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IUPUI hosting discussion to gather input about future of Indianapolis Public Schools


August 29, 2012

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A discussion at Indiana University-Purdue University Indianapolis next week will center on community input about how Indianapolis Public Schools can best provide students a high-quality education and will provide the basis for a report on plans for IPS.

The Indiana University School of Education at IUPUI and its Center for Urban and Multicultural Education are hosting “What’s Possible? A Community Conversation about Indianapolis Public Schools” at 4:30 p.m. Wednesday, Sept. 5, in Rooms 450 A and B at the IUPUI Campus Center, 420 University Blvd.

The free event, open to anyone, is intended to be one in a series of community conversations with parents, educators and community members about the future of the school corporation.

“The IU School of Education at IUPUI and CUME are excited to host this opportunity to hear from those who live and work in the IPS district about how to best serve our children,” said John Houser, research associate at the Center for Urban and Multicultural Education. “Given the many ideas currently circulating about what IPS should be, it is crucial that those directly impacted by IPS every day have their say on what is a great education and how we can provide it. We appreciate the chance to be part of a citywide conversation.”

Several community organizations, such as the mayor’s office, IPS, Stand for Children, the NAACP and the Mind Trust, are hosting the series of community meetings.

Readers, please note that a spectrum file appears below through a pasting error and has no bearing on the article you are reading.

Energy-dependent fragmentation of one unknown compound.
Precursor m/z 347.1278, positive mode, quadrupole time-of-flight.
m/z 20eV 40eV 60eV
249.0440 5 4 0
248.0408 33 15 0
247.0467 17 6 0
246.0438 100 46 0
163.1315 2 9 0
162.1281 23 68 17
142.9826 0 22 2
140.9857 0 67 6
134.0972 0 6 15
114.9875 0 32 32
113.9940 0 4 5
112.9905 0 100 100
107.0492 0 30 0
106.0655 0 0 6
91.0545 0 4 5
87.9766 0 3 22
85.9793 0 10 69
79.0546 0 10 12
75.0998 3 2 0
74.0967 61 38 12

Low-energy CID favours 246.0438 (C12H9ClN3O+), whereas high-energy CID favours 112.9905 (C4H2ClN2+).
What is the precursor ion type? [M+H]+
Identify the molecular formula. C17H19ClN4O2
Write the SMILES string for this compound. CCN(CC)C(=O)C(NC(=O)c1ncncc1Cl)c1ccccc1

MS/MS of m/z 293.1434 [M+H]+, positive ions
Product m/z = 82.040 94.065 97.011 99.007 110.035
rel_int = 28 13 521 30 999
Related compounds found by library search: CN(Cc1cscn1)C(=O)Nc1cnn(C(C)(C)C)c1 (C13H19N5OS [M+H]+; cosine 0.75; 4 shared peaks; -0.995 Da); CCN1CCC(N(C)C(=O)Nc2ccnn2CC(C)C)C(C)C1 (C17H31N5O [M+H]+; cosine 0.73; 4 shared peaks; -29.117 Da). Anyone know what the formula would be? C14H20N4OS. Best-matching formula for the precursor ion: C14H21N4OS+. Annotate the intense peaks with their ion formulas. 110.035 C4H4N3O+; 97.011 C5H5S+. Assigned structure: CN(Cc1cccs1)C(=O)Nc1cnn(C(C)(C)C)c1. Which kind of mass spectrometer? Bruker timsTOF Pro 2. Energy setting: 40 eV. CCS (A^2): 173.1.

Organizers have framed the conversation around three core questions:

How can we ensure that all students in IPS have access to a high-quality preschool program?

What is a great school and how do we ensure all schools are great for all children?

 How can we ensure neighborhoods have equitable access to great schools and diverse options to meet student needs? 

When the series of conversations is complete, the organizers will compile a report of community input. That report will be based on a larger question of “What’s possible?” for IPS.

“While these conversations do not directly address the various reform plans proposed for IPS, it is good to see that the city is interested in community input before pushing for any particular type of reform,” Houser said. “We hope that by engaging a diversity of stakeholders, reporting that comes out of these talks captures the rich array of hopes the people of Indianapolis have for their schools, and strong ideas for how we can reach those for all our students and communities.”

In the past several months, several reports regarding plans for IPS have emerged, including reports from IPS itself, the NAACP, City County Councilman Jose Evans, and the Mind TrustCUME released a report earlier this summer critiquing the Mind Trust proposal. The Sept. 5 discussion will not necessarily dwell on specifics from any particular plan, but rather encourage discussion about how to best work toward creating good schools throughout IPS.

The Center for Urban and Multicultural Education at the School of Education at IUPUI creates connections between research, theory and practice with the ultimate aim of improving the quality of education throughout the P-20 continuum, focusing on the urban school setting from early childhood through graduate school levels, and including formal, alternative and community-based education. The mission is furthered through sustainable partnerships created with schools and other educational organizations in communities around Indiana. CUME’S work seeks to support inquiry, facilitate public discussion and critically challenge stereotypes about diverse students, families and schools.